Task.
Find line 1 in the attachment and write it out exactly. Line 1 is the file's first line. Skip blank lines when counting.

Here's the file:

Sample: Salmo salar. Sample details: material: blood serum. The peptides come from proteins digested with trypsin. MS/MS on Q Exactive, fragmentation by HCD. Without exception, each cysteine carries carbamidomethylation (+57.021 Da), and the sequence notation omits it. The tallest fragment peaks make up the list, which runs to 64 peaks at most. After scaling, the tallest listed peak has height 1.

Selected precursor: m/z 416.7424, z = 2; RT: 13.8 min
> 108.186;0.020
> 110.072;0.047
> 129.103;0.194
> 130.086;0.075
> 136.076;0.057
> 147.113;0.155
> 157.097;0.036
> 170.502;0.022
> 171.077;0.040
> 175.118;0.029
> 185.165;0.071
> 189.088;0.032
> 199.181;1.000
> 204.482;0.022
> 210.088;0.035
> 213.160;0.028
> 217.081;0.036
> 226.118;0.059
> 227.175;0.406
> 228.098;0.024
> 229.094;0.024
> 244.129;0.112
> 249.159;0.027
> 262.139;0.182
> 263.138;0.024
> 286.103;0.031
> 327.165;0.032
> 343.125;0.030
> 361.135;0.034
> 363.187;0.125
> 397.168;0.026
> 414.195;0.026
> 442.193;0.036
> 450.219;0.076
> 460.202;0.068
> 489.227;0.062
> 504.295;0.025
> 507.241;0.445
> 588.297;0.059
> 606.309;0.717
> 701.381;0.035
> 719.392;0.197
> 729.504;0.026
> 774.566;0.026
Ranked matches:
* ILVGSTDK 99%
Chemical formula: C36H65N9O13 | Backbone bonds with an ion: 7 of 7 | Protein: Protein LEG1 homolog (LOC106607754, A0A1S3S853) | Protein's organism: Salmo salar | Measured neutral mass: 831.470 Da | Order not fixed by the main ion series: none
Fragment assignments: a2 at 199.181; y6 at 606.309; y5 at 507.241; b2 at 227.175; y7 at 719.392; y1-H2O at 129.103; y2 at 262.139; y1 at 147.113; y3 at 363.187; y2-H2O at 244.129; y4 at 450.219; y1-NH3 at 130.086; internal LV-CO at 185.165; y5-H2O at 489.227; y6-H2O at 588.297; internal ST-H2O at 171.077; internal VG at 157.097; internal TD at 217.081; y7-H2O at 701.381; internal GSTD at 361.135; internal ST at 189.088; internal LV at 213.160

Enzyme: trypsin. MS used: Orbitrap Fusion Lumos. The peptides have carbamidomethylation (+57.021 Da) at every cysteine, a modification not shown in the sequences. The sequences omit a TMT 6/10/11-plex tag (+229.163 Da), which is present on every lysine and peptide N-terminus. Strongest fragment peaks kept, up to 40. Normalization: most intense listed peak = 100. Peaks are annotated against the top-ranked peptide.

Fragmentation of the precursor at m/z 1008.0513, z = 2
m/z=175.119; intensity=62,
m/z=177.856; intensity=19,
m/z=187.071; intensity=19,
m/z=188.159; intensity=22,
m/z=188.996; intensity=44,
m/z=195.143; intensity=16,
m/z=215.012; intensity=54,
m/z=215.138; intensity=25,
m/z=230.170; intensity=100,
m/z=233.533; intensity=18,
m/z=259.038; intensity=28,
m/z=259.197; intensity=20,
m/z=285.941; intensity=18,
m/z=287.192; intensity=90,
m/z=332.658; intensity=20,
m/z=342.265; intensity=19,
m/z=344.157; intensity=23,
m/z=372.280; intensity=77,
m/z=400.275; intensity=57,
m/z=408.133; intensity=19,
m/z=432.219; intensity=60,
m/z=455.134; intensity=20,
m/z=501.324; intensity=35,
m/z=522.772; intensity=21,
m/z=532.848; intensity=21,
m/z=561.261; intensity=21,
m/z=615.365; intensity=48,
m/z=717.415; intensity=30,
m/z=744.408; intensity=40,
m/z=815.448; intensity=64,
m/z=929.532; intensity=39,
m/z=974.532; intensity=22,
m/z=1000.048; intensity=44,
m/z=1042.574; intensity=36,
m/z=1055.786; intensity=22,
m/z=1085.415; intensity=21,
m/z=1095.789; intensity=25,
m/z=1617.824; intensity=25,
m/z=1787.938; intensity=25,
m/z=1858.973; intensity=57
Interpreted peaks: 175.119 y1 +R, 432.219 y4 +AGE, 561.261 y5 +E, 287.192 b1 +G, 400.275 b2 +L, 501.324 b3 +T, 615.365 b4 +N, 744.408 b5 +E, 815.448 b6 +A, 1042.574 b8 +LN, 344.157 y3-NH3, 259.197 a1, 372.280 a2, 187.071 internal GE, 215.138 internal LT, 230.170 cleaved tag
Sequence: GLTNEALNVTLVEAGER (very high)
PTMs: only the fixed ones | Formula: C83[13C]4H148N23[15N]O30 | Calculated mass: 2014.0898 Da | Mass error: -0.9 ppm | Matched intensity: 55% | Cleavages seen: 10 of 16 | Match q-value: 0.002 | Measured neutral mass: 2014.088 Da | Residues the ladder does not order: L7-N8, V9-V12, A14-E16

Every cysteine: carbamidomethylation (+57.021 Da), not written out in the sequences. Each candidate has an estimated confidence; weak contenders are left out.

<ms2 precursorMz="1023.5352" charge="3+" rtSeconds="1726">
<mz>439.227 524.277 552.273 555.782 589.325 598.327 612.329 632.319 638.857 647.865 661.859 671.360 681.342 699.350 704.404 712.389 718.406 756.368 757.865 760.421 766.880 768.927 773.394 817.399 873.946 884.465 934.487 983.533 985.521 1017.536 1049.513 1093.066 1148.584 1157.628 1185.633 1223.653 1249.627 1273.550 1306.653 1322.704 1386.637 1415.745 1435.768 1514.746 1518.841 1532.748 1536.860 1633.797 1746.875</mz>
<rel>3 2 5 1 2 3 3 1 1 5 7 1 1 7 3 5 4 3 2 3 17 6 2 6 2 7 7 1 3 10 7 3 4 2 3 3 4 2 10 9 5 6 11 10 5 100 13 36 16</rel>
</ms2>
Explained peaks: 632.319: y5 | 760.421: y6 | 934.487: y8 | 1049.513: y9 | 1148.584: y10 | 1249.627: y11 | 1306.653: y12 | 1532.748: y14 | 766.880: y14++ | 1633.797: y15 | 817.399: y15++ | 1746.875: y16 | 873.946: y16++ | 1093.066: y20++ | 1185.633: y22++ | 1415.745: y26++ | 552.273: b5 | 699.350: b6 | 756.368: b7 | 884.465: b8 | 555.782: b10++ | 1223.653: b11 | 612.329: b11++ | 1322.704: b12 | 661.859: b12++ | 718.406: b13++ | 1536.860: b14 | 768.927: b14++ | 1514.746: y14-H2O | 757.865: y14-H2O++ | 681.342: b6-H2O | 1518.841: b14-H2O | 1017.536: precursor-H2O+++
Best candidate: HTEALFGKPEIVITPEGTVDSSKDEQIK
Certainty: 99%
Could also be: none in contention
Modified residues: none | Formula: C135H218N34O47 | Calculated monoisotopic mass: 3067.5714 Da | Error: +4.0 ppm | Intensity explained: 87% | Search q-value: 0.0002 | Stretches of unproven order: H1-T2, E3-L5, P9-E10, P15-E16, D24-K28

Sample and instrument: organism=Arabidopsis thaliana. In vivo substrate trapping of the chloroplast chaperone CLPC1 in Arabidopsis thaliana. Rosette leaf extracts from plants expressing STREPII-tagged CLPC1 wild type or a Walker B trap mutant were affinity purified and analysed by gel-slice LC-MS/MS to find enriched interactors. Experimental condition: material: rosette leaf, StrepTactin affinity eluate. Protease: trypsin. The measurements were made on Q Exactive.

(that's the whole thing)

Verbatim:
Sample: Salmo salar. Sample details: material: blood serum. The peptides come from proteins digested with trypsin. MS/MS on Q Exactive, fragmentation by HCD. Without exception, each cysteine carries carbamidomethylation (+57.021 Da), and the sequence notation omits it. The tallest fragment peaks make up the list, which runs to 64 peaks at most. After scaling, the tallest listed peak has height 1.